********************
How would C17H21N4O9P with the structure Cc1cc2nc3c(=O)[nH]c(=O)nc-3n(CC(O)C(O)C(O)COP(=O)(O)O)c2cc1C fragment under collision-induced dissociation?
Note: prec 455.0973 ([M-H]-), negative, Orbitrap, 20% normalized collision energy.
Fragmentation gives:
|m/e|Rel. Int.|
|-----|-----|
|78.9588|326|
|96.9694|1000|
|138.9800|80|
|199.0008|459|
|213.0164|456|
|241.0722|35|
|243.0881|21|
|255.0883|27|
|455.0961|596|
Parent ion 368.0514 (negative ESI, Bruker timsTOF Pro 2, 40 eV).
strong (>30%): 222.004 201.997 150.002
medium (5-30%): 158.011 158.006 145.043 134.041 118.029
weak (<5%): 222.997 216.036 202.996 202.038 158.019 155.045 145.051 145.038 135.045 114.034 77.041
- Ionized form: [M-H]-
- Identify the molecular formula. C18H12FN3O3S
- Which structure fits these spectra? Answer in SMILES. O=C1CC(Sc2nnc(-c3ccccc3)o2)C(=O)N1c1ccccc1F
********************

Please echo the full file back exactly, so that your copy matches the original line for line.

How would C17H21N4O9P with the structure Cc1cc2nc3c(=O)[nH]c(=O)nc-3n(CC(O)C(O)C(O)COP(=O)(O)O)c2cc1C fragment under collision-induced dissociation?
Note: prec 455.0973 ([M-H]-), negative, Orbitrap, 20% normalized collision energy.
Fragmentation gives:
|m/e|Rel. Int.|
|-----|-----|
|78.9588|326|
|96.9694|1000|
|138.9800|80|
|199.0008|459|
|213.0164|456|
|241.0722|35|
|243.0881|21|
|255.0883|27|
|455.0961|596|
Parent ion 368.0514 (negative ESI, Bruker timsTOF Pro 2, 40 eV).
strong (>30%): 222.004 201.997 150.002
medium (5-30%): 158.011 158.006 145.043 134.041 118.029
weak (<5%): 222.997 216.036 202.996 202.038 158.019 155.045 145.051 145.038 135.045 114.034 77.041
- Ionized form: [M-H]-
- Identify the molecular formula. C18H12FN3O3S
- Which structure fits these spectra? Answer in SMILES. O=C1CC(Sc2nnc(-c3ccccc3)o2)C(=O)N1c1ccccc1F